California Department Of Water Resources

As the first full week of March began, mountain snowpack in the Rogue Basin was running about 53%.  Meaning about HALF the snowpack we get in a typical year. 

Meaning drought could be in our future, unless we get pounded by winter storms the rest of the month (not likely).  In the Klamath Basin, the numbers are even worse. 

The Natural Resources Conservation Service of the federal government keeps track of the numbers. 

Nigel Chadwick, CC BY-SA 2.0,

It takes a lot of ingredients for a forest to grow on a mountain.  Snow in the winter is one of them. 

So what happens when snowstorms get few and far between, as in this winter?  That's a question we will likely see the answer to in the years ahead. 

And it's a subject Dr. Anne Nolin has already been considering in her work at Oregon State University's College of Earth, Ocean, and Atmospheric Sciences.  She talks about "Snow-forest Interactions in a Changing World" in the next geology lecture at Southwestern Oregon Community College in Coos Bay (on March 3rd). 

Introvert, CC BY-SA 2.5,

Maybe you're the kind of person who appreciates winter weather far from the beaten path.  If so, would you mind measuring some snow while you're out there? 

No joke here; Community Snow Observations is a citizen science project enlisting the help of backcountry skiers, snowshoers, and other winter recreationists to measure snowpack.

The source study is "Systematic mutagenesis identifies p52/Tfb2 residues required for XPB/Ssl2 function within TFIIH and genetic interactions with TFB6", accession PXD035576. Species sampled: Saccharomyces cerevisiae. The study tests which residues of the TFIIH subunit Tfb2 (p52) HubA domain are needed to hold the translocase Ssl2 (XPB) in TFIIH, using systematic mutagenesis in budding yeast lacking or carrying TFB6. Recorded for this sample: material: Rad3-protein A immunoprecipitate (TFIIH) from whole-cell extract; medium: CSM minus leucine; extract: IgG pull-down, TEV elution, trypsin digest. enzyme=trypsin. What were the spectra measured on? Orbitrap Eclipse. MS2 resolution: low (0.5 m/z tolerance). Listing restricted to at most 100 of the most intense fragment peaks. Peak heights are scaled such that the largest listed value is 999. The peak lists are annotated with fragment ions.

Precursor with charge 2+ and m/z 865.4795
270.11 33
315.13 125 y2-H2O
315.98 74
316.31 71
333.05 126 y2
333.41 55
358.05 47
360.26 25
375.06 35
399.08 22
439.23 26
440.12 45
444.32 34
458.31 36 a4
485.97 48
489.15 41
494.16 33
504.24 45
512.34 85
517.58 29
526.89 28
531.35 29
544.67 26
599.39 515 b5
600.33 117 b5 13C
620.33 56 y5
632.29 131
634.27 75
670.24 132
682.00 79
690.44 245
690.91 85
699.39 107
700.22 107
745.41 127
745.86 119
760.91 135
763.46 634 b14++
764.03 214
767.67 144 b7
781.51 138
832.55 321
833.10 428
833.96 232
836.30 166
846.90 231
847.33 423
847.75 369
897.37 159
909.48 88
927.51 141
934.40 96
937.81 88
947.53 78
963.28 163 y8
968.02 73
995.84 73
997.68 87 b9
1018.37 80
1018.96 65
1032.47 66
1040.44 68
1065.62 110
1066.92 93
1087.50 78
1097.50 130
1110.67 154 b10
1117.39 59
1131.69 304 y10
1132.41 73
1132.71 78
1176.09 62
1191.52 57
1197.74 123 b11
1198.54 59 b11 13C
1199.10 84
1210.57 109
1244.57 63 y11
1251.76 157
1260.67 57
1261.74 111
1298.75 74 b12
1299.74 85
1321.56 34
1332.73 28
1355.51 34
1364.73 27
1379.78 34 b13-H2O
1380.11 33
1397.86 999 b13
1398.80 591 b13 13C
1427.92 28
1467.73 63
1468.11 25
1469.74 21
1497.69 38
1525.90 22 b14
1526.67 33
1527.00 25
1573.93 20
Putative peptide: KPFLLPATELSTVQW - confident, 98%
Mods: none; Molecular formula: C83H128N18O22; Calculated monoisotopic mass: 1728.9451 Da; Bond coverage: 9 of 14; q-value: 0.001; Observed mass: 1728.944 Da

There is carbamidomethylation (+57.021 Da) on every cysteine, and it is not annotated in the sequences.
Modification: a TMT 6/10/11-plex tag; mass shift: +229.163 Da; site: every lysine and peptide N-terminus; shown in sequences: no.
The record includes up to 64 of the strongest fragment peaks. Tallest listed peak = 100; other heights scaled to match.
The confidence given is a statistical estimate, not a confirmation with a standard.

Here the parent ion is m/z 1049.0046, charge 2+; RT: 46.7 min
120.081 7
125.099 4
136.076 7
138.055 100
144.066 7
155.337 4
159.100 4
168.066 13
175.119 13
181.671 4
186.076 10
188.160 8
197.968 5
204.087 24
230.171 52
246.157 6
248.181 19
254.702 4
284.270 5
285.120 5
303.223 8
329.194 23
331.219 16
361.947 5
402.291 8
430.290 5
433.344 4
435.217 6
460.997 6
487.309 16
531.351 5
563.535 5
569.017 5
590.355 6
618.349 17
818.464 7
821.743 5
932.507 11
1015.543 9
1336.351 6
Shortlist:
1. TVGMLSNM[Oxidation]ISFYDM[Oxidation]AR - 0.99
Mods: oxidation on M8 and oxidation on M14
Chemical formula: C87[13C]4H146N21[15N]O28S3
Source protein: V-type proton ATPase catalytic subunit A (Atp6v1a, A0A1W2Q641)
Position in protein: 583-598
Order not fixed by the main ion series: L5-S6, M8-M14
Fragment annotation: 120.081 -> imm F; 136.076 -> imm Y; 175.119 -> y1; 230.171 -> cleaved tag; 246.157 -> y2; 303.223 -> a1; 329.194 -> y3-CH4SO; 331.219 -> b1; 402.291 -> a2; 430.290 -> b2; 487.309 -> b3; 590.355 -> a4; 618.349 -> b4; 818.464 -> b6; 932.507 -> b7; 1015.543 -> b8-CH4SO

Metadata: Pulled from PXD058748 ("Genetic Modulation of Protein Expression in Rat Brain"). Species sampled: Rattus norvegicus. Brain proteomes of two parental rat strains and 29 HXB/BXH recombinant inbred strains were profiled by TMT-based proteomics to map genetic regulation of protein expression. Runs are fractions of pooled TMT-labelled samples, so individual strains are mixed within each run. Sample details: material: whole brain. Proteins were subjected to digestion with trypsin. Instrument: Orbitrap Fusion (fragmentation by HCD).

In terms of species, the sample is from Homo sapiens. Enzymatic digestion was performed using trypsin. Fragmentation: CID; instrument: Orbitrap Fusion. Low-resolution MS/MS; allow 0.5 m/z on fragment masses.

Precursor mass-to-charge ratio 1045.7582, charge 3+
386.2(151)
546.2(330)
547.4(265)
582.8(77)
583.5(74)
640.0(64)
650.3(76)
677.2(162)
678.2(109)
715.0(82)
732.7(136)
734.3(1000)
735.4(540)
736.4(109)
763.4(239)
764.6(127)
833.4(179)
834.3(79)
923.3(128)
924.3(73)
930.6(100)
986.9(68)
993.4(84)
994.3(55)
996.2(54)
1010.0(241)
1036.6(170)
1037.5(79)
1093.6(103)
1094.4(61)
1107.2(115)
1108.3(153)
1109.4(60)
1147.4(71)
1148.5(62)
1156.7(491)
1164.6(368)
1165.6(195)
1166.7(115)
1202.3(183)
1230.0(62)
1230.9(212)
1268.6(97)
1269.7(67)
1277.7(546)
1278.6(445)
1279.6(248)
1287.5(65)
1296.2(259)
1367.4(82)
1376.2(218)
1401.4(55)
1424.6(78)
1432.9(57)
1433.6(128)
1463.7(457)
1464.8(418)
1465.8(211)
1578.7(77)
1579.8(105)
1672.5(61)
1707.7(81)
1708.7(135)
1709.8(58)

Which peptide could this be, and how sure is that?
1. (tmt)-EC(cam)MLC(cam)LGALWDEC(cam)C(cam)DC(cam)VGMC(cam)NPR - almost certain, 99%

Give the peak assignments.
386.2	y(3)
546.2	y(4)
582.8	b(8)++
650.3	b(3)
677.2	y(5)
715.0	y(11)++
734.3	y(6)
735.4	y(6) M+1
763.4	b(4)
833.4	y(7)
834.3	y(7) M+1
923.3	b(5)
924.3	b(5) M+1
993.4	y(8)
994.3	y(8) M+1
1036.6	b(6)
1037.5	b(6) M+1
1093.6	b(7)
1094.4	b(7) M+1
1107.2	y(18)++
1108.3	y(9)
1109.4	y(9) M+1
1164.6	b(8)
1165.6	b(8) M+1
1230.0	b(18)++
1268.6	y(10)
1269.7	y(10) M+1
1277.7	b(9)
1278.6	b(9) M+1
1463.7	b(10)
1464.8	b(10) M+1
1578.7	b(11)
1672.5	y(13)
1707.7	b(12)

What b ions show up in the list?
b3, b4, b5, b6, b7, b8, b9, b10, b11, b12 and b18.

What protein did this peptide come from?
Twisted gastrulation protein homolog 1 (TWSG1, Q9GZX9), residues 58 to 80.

Scientists and telemetry sites can't cover all the places where snow fall, so this is where the amateurs come in. 

California Department of Water Resources

It's been quite a year for snowfall... an exceptional year, by any measure. 

And we have the latest measures in hand, with the end-of-March snowpack surveys just completed. 

The always-on measuring devices show a minimum of 120% of normal snowpack on either side of the state line. 

California's Water Supply At Risk From Warmer Winters

Feb 15, 2016
Olivia Allen-Price/KQED

Any sign of precipitation in the forecast is a welcome sight for Californians these days. But with temperatures expected to be above normal this winter, California’s snowpack may not reach the heights it could.

Alex Lockhart/Public Domain

The recent reports on snowpack in the region are encouraging. 

In Southern Oregon, snowpack is way above what is considered normal for January. 

But that's one month, and a lot can happen on the way to spring and summer. 

Crater Lake webcam

December gave Southern Oregon a big jump start on winter snowpack.  The National Weather Service office reports that December snowfall at Crater Lake broke a record, with 196.7 inches of snow.  That edged out the old record of 196.0, set in 1948.

California Department of Water Resources

Snow surveys are supposed to find snow.  But in the mild winter we had, little precipitation fell as snow. 

Most of the later-in-the-season surveys turned up dirt. 

California's snow surveys came out even worse than Oregon's. 

Mount Ashland Looks Ahead To A Real Winter

Sep 26, 2014
Mt. Ashland Ski Area

Fall arrives with rising hopes for a good winter in the mountains. 

Last year's scant snowpack prevented the Mount Ashland Ski Area from opening--for even a single day--for business. 

That prompted a number of changes within the organization, including a change in management. 

New GM Hiram Towle is now in place and making plans for the coming ski season. 

How Low Is The Snow? A Drought Update

Feb 11, 2014
California Department of Water Resources

Recent rain and snow are good to have, but probably not good enough. 

The region is way behind in precipitation, and California's governor already declared a drought weeks ago.  Oregon may follow suit if the conditions demand.